Post Doctoral Research Associate at Brown University's Annenberg Institute
Jing Liu was a Ph.D. candidate in Economics of Education at Stanford, where he also earned a M.A. in Economics in 2016. He earned his B.A. in Economics in 2011 and M.A. in Economics of Education in 2013, both from Peking University, China. His research interests focus on using computational social science methods, especially text-as-data methods, and high resolution data to understand the mechanism of education production and inform education policy making. He has published articles in Journal of Policy Analysis and Management and AERA Open.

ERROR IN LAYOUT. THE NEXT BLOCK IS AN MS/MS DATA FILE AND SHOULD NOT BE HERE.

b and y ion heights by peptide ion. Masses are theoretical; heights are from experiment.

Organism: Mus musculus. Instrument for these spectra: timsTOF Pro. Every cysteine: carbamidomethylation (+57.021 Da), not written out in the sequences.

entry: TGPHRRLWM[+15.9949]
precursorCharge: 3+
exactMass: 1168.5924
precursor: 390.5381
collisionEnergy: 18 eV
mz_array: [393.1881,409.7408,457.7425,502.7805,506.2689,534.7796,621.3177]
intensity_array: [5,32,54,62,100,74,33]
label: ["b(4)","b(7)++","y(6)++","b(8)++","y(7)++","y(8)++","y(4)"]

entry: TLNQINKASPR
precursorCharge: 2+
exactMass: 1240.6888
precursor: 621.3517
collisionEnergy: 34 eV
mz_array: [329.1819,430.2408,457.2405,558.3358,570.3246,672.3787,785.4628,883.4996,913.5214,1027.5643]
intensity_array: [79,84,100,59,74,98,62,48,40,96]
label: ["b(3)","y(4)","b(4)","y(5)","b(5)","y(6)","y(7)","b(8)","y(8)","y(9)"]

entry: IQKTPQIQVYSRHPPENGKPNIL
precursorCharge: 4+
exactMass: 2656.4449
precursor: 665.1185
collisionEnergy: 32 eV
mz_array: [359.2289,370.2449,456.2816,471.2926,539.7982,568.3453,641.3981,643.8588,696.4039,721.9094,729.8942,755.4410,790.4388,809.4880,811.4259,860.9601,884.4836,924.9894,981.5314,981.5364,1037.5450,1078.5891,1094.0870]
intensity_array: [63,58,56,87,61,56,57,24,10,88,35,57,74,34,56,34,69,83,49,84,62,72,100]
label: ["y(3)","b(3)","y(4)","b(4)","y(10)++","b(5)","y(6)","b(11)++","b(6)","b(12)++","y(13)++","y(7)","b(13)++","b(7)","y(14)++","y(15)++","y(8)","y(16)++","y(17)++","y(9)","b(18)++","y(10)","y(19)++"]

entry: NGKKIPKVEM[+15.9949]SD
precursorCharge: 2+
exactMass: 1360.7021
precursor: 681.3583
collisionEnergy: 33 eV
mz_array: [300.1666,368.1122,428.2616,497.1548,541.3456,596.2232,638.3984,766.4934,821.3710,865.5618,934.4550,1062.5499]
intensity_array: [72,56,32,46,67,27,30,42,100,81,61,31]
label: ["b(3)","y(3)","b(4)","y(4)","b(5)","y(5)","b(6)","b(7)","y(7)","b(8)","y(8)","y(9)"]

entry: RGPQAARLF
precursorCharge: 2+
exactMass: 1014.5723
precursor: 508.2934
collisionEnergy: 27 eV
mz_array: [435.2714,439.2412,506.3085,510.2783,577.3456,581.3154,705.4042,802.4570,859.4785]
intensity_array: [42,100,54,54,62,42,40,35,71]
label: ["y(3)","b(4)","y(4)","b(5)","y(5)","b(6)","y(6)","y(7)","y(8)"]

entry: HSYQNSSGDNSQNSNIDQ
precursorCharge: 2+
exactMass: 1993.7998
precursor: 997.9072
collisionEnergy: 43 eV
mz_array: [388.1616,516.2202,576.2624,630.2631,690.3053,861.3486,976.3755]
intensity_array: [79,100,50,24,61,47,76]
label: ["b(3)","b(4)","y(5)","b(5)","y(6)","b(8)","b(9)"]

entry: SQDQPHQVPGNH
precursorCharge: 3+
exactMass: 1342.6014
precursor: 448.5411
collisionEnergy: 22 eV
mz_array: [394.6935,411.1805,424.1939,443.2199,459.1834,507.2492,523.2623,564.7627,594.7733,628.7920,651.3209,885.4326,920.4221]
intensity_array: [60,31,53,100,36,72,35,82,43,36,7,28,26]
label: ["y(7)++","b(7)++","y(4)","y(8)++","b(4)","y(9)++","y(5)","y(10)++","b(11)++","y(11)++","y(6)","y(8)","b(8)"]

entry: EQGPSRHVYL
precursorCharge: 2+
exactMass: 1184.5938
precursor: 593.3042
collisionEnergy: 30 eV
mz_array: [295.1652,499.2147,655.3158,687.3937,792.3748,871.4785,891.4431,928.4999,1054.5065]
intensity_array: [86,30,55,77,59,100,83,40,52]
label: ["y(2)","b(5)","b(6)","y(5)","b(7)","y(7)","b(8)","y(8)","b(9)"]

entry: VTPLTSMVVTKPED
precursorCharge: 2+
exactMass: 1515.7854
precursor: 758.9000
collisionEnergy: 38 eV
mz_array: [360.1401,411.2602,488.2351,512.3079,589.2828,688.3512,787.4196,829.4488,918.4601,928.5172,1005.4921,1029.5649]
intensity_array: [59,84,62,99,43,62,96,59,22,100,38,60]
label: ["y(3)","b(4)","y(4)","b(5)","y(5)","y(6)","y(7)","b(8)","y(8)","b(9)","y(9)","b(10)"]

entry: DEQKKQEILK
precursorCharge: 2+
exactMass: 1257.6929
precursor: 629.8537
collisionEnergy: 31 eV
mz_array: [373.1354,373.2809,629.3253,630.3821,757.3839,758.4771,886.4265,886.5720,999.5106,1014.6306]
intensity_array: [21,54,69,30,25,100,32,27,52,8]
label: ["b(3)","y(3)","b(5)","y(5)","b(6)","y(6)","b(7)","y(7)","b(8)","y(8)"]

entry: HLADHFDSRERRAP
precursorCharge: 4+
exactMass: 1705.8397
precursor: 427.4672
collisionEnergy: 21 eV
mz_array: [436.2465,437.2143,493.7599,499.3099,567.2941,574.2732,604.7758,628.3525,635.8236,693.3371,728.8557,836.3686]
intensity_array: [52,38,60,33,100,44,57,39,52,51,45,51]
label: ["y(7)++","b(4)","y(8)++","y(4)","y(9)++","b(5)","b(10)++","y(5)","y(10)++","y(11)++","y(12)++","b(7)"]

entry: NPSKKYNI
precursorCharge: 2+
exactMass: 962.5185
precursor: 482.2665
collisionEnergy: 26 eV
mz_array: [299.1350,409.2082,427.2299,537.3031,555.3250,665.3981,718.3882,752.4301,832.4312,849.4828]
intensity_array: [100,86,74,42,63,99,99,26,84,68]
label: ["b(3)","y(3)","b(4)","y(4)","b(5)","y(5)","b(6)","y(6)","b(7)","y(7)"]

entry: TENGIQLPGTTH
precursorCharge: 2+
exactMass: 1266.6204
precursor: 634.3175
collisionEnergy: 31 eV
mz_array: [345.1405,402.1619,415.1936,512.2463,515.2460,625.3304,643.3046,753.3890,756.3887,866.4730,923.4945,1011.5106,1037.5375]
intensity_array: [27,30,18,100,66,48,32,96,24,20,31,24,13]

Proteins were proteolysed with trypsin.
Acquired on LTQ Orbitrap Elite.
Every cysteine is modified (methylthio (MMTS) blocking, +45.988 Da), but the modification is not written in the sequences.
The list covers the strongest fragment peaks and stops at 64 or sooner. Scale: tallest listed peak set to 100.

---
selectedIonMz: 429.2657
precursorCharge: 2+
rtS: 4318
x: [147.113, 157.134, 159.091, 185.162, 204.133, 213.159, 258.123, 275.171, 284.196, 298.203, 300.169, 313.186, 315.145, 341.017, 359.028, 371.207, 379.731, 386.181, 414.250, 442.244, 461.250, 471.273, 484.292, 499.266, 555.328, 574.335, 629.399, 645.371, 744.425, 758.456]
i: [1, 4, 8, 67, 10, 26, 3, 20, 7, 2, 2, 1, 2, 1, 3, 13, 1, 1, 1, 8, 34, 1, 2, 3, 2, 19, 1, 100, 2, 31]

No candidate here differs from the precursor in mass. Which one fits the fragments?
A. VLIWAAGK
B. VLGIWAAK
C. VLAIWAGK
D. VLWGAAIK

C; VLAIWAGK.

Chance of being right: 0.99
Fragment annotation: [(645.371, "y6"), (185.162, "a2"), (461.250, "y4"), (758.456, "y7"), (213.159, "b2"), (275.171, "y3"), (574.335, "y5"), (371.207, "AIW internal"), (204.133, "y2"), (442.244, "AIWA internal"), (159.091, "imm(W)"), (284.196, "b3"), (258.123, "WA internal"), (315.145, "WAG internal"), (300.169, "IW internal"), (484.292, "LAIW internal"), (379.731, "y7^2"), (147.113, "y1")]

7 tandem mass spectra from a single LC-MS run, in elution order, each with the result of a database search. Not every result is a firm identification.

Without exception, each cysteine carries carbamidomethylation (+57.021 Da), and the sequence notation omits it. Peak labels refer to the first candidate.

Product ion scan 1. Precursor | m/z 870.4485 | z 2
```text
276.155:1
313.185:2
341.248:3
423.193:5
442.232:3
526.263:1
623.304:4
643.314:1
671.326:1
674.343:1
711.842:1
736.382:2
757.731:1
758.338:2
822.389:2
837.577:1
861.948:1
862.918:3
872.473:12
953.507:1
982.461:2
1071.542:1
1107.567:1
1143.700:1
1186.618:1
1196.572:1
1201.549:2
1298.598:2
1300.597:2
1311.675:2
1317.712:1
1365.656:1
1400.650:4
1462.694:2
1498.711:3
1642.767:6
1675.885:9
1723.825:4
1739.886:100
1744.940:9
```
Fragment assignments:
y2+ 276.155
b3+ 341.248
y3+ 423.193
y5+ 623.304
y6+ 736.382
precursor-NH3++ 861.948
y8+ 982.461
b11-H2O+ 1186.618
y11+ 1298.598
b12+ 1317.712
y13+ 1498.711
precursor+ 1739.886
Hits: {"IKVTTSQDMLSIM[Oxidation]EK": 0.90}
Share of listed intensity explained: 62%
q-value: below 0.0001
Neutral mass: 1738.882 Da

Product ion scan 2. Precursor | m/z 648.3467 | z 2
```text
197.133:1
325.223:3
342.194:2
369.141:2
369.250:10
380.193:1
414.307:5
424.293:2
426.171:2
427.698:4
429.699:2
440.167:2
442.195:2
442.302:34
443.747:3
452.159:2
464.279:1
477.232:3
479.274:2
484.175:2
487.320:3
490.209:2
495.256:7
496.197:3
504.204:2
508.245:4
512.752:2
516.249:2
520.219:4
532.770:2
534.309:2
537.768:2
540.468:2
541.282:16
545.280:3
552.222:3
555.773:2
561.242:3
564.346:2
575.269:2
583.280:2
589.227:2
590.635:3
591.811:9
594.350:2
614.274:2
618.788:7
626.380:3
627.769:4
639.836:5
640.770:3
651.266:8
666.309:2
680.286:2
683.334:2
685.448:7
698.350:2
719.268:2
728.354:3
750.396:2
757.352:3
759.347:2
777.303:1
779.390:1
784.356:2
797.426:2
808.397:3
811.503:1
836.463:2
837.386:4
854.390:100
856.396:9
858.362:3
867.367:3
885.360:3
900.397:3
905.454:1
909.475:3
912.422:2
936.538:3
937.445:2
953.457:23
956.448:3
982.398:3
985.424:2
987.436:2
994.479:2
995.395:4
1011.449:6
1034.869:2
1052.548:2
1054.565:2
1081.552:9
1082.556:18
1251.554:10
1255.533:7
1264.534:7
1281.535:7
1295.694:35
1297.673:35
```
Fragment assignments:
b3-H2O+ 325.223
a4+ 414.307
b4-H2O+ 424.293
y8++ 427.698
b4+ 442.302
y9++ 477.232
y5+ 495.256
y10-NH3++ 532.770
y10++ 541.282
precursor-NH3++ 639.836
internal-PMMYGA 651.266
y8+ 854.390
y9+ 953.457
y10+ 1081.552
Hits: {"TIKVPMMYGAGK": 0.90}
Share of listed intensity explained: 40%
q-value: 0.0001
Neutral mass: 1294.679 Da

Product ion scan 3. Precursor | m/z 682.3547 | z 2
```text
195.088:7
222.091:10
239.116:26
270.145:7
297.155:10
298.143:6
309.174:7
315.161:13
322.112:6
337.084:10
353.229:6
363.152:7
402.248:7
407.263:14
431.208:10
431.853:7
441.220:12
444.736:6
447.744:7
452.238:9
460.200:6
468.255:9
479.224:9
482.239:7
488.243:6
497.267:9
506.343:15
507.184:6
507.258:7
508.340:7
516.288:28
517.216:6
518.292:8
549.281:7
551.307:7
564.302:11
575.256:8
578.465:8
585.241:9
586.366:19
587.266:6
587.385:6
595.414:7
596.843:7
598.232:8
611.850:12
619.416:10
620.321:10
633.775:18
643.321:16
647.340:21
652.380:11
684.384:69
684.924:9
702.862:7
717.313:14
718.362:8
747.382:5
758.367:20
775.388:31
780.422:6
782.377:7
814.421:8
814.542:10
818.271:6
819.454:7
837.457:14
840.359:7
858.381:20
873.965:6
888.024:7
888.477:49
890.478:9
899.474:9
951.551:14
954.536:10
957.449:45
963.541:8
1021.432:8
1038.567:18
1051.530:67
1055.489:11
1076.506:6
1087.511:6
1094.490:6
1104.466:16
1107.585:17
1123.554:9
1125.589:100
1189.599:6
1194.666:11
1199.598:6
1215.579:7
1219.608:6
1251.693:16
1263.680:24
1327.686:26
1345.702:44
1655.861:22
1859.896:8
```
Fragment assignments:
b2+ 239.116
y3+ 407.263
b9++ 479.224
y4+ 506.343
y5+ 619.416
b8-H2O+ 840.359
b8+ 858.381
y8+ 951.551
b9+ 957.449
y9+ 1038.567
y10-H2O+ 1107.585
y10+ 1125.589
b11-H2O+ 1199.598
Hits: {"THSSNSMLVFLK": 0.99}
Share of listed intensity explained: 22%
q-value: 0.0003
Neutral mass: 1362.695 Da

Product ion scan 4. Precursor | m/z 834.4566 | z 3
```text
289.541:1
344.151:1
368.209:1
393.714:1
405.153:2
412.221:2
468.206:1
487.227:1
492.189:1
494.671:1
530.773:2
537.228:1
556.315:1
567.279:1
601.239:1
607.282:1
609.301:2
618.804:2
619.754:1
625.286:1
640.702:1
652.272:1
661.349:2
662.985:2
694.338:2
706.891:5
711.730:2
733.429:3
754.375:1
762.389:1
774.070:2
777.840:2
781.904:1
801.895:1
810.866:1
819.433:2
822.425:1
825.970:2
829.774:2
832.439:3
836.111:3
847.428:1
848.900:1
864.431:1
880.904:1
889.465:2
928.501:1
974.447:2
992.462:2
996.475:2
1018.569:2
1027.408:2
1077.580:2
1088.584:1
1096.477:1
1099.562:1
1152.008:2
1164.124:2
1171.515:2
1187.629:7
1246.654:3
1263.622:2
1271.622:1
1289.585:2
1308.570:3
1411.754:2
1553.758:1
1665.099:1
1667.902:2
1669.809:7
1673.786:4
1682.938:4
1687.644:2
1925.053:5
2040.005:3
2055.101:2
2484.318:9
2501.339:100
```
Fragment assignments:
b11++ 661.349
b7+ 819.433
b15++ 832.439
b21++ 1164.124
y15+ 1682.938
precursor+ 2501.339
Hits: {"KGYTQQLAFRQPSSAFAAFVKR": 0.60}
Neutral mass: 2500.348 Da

His dissertation, which won the 2017 National Academy of Education/Spencer Dissertation Fellowship, examines the roles teachers and peers play in education production. The first Paper examines how peer interaction affects student learning outcomes and persistence in online courses offered by a large for-profit university by using detailed written communications between students in online discussion board. The second paper measures teachers’ contribution to student engagement in secondary school using students’ unexcused class absences as a proxy. After creating value-added to student attendance, this paper further investigates how this new dimension of teacher effectiveness influences student high school graduation and dropout above and beyond teachers’ impact on student test scores. The third paper uses “text-as-data” methods to create metrics of teacher practices in English language arts classrooms at upper elementary school. Different from the conventional approach of teacher observation, this study quantify teacher behaviors through their language and interaction with students from word-to-word transcriptions of classroom videos. These teacher practices are then compared to teachers’ value-added scores and classroom observation scores. These three papers together exemplify how the use of high-resolution data from education processes, rigorous causal methods, and cutting-edge computational social science tools can significantly advance our understanding of education production.